When needed, my son attended my meetings as the unpaid intern. Usually attached to my boob.

nine months in, nine months out

It takes nine months (really 10, let’s be honest) to grow and birth a human. It takes at least that long for our bodies and minds to fully heal from the experience.

And for those of us who are trying to grow our families even more, we jump from one pregnancy to the next. Between my first son, our lost boy, and this girl joining us here very soon, my body has not been my own for four years. And it will be at least another year before it is. In that time, I’m still learning, growing my career, building a network, and maturing as a human. In addition to my first priority: being a mom. That comes before everything else, always.

paid leave is a necessity

Looking back now, there is absolutely no way that I could have safely returned to work at 2, 7, or 12 weeks postpartum. I was not physically or emotionally ready for it. Going back at 16 weeks postpartum was definitely challenging, but I had the support systems in place and flexible working setup I needed to make it work.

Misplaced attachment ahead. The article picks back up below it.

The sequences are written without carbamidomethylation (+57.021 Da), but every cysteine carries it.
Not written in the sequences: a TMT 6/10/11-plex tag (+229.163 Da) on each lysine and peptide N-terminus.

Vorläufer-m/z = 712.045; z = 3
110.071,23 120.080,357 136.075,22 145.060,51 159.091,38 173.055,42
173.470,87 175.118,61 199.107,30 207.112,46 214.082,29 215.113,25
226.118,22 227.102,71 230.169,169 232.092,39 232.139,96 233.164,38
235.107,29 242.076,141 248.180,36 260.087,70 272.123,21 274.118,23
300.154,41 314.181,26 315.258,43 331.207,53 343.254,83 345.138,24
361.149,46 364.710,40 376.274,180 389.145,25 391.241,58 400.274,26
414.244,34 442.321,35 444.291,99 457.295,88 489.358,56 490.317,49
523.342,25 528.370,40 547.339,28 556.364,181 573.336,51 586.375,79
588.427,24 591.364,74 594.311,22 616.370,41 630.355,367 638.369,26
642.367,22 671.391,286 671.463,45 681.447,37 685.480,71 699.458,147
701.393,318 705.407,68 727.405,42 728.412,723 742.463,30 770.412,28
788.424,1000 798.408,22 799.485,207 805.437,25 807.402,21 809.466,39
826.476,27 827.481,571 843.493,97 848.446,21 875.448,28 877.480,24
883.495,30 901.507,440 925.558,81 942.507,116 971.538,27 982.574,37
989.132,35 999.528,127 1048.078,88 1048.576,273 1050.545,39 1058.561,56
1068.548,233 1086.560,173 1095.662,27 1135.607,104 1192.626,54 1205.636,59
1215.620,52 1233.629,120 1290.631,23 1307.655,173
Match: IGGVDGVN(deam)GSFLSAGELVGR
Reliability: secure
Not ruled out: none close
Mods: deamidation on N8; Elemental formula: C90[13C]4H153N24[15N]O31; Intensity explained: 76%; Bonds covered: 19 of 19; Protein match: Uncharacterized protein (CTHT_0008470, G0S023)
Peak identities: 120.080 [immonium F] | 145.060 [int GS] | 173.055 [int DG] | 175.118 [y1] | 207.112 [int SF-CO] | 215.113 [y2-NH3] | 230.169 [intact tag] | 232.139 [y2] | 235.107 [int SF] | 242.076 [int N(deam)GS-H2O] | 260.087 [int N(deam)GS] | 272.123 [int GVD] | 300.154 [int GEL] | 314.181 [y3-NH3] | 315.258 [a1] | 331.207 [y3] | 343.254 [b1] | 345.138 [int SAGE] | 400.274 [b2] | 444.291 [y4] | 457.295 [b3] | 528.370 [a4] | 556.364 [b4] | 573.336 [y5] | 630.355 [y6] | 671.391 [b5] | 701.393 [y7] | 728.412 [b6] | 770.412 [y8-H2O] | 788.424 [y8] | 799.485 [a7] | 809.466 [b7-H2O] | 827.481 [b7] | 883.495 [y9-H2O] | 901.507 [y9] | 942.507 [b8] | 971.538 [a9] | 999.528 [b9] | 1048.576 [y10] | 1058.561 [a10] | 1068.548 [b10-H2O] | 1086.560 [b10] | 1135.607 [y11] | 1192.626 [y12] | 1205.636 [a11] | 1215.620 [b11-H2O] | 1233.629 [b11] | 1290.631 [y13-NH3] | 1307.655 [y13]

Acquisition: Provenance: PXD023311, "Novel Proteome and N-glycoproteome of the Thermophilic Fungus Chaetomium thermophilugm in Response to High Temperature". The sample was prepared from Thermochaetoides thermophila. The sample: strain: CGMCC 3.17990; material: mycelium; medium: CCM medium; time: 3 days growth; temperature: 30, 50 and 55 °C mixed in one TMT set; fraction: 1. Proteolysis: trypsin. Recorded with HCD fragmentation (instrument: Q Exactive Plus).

I’m grateful for the paid leave that I received. I’m also grateful that I would have qualified for 12 weeks of unpaid FMLA, and that I could have afforded to take it.

Not every parent can.

Paid parental leave leads to:

  • Better health outcomes. 47% decrease in the odds of infant and maternal re-hospitalization
  • Women staying in the workforce. 1 in 4 moms leaves the workforce within the first year, and five years later, 17% are still gone. Moms with access to paid leave have only a 2.6% likelihood of quitting their job compared to 34.3% when paid leave isn’t an option.
  • No increased cost for employers. 87% of employers said paid parental leave did not increase their cost. In fact, 9% said their costs decreased through decreased attrition and hiring.

It’s time we band together to fight for paid parental leave for all and stop listening to the naysayers who insist it can’t be done.

Here are some data sources if you're curious...

cool people doing cool shit

Moms First

Founded by a women I admire the f*ck out of, Reshma Saujani, Moms First is pushing for paid parental leave and child care here in the U.S. And, her team has built an AI tool, that will help you navigate parental leave requests in your state.

next week in MWSL